Sep 22, 2006

New Monasticism part two

I picked up a copy of the Northumbria Community's book: Celtic Daily Prayer, Prayers and Readings from the Northumbria Community. The introduction, written by Richard J. Foster, helps explain the way this community is taking the old monastic rule and using it today, not by living by rigid rules and being isolated, the way the ancient monks would have, but by adjusting it for our lifestyles today. The group defines community not by communal living, but by joining together, in prayer and in commitment, to take this spiritual journey. From the intro: "These are folks who live in ordinary life, who face daily all the demands that you and I must face--demands of family and work, school and home." And speaking of the Sermon on the Mount, "For them this Sermon must never be relegated to another dispensation or viewed as utopian sayings to be admired in the abstract. Instead, this, Jesus' greatest teaching on how we are to live, is, very simply, to be lived--right in the midst of the pressures of contemporary society."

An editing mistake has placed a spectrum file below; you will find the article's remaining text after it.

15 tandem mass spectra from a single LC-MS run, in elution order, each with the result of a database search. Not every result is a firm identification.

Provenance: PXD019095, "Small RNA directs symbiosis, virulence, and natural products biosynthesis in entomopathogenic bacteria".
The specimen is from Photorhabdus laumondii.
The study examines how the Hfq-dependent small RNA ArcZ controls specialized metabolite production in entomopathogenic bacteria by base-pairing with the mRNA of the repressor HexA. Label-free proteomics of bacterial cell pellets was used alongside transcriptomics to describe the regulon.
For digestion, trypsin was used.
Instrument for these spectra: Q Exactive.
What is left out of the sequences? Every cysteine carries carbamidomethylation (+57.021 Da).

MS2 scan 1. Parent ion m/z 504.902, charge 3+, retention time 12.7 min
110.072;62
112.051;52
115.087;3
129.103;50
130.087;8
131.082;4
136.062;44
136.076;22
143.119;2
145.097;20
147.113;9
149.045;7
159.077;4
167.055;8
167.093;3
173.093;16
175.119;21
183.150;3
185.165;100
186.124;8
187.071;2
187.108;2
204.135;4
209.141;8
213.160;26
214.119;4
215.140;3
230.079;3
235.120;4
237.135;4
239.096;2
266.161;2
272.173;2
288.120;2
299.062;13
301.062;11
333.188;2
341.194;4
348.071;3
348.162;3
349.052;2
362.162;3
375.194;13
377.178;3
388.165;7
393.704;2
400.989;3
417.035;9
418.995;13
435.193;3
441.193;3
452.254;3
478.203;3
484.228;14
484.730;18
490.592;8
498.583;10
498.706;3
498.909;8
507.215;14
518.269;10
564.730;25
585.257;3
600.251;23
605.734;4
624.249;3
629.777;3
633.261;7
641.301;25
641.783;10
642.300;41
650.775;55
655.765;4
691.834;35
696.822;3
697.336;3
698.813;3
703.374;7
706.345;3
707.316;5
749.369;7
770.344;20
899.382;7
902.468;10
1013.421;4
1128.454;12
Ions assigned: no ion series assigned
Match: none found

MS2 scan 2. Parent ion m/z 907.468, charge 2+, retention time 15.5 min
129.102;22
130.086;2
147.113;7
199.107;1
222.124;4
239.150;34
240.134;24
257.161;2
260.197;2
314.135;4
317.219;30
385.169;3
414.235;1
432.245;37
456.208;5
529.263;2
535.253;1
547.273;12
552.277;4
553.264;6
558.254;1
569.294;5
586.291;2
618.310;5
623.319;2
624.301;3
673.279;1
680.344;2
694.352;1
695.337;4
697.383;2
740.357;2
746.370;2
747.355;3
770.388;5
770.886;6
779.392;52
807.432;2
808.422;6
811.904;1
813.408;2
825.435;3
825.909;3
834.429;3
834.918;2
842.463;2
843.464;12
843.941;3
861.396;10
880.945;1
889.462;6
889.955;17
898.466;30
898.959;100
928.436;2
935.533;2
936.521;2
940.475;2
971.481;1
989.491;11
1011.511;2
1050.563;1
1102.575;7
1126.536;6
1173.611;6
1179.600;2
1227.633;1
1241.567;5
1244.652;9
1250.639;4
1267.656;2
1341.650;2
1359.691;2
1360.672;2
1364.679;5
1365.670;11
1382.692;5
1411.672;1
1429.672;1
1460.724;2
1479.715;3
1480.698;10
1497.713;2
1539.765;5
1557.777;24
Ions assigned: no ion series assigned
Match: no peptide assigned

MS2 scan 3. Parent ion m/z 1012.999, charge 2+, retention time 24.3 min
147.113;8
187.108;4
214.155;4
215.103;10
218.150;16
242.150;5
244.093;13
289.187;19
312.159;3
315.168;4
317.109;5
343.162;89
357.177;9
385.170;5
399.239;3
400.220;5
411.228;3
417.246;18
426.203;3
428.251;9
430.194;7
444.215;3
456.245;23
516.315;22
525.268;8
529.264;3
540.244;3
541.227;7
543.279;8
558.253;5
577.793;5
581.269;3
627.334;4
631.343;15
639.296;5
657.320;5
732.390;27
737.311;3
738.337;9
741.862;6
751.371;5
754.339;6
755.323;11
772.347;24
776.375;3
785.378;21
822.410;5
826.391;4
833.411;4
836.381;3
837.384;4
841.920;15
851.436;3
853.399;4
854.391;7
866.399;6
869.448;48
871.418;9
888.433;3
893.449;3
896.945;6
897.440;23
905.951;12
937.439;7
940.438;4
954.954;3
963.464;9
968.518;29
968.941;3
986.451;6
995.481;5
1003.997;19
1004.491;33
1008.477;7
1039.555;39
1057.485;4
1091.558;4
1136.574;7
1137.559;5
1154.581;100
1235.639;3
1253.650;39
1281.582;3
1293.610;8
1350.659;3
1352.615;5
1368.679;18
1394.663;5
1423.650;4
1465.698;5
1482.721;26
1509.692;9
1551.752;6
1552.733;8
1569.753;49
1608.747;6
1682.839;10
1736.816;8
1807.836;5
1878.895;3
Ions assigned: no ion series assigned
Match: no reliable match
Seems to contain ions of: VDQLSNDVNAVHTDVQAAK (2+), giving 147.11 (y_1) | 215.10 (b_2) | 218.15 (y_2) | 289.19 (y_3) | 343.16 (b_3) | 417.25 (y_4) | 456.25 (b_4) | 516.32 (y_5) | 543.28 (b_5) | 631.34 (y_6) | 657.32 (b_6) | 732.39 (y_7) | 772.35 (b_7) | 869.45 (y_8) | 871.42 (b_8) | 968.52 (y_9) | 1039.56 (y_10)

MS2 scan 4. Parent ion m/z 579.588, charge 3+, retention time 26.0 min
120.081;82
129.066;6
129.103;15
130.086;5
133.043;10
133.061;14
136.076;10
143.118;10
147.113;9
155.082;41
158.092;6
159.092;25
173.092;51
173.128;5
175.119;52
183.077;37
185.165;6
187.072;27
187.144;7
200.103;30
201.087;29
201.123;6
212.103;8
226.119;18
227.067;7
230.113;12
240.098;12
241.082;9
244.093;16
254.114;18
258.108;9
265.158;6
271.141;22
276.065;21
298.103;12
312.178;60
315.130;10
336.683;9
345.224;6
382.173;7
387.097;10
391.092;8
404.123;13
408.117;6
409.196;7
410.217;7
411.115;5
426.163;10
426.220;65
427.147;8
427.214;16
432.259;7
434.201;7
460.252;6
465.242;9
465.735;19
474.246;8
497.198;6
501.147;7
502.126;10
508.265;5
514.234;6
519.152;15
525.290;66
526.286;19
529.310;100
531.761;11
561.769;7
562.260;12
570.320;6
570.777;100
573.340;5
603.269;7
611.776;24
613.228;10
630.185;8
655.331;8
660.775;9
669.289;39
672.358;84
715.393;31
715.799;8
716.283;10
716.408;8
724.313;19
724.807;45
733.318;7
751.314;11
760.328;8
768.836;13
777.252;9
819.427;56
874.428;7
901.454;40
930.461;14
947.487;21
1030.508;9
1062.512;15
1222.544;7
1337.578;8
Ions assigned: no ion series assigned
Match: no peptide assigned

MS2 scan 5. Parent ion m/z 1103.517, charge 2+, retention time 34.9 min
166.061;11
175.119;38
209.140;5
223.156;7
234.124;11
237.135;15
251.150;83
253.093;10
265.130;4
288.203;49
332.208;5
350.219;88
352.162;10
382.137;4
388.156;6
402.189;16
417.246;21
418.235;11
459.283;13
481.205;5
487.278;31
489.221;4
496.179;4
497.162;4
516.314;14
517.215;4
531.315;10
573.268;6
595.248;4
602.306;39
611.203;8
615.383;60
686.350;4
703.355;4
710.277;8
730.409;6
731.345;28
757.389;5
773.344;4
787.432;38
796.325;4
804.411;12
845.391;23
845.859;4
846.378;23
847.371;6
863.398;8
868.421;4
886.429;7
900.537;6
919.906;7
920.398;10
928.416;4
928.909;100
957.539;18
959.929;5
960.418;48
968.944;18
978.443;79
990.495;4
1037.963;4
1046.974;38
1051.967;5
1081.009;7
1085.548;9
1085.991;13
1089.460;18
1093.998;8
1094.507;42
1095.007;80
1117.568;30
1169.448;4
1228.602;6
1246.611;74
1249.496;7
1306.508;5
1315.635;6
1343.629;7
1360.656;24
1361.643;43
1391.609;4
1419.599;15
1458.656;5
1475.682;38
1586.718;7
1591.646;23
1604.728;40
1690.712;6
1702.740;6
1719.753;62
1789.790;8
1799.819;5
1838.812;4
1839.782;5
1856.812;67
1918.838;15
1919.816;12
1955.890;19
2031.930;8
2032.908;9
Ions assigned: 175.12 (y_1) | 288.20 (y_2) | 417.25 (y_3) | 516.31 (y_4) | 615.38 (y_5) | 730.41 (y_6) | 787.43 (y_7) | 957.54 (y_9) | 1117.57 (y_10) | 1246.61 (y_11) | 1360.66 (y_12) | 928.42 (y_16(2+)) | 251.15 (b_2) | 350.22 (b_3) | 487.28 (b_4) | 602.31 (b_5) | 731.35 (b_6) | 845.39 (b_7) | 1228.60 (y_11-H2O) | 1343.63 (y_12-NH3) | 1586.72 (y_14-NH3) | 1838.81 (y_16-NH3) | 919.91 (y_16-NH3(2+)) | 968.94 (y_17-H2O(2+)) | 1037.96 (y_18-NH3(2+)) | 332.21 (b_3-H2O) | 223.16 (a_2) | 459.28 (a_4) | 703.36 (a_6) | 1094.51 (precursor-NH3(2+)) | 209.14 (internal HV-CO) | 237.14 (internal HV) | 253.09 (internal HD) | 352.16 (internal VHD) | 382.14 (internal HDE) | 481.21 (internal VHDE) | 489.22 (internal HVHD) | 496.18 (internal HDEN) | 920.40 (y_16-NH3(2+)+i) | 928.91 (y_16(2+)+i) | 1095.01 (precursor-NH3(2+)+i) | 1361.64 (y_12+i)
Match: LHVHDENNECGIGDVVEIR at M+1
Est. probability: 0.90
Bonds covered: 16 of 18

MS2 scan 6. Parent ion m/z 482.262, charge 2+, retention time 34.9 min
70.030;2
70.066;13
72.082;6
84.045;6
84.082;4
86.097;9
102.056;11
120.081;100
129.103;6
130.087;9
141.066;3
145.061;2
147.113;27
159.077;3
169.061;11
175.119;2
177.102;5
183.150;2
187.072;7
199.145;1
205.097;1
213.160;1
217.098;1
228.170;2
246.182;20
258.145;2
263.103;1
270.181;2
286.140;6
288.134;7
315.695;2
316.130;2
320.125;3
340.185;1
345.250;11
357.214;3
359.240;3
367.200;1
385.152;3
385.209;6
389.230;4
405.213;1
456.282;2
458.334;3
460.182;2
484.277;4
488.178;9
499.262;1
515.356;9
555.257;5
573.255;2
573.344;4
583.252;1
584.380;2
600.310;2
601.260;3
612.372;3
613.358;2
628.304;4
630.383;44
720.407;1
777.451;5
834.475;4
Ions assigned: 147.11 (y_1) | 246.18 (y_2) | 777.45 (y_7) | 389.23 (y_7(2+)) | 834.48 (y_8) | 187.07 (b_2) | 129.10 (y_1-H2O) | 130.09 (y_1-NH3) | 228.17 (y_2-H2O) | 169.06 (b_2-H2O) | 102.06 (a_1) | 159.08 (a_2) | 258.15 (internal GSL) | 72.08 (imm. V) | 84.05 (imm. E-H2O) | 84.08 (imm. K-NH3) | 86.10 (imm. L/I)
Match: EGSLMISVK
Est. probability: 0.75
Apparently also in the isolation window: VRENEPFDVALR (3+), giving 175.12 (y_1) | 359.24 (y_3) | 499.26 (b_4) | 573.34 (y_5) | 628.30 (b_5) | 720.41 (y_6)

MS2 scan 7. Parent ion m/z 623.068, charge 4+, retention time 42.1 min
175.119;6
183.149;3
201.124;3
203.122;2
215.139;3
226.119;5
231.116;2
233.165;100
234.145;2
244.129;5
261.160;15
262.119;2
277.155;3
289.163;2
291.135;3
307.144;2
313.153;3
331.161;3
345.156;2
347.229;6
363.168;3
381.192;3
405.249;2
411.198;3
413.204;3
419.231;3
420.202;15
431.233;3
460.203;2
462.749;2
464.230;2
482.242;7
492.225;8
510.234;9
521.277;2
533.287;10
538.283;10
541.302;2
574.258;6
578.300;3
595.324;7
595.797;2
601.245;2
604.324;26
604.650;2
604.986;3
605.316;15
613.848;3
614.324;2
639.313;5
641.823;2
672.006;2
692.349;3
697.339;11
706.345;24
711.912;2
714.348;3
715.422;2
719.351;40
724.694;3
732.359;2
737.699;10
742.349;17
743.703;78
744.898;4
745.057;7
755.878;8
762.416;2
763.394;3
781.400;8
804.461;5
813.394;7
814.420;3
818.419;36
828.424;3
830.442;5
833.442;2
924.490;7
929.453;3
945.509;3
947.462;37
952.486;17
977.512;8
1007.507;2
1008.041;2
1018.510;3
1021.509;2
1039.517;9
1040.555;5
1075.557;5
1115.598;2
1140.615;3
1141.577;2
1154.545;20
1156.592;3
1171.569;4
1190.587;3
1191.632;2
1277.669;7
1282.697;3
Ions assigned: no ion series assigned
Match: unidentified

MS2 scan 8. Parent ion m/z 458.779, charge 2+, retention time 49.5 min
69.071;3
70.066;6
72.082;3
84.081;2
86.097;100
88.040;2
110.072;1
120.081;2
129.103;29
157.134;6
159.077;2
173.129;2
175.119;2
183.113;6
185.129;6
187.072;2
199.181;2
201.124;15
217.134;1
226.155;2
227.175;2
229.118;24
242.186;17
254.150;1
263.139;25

Everytime I read Matthew 5-7, there is always something new that pops out at me. This time it is the theme of worry. Not only is worry a problem for us in our everyday lives, but it's a problem for the church as well. Jesus tells us not to worry, but it's still hard not to, isn't it?

Well, that's something to think about. Another aspect that is central to this group's identity is its commitment to prayer. That's what I'll talk about next Friday, along with Esther De Waal's The Celtic Way of Prayer.

1 comment:

  1. Cindy,

    You are exactly right. It's hard not to worry--but isn't this the life of faith for every believer? It seems like we are continually put in situations for which we have no control and have to walk in faith--or at least that's what I face on a daily basis. It forces us to pray more and trust God. Good work. Keep it up.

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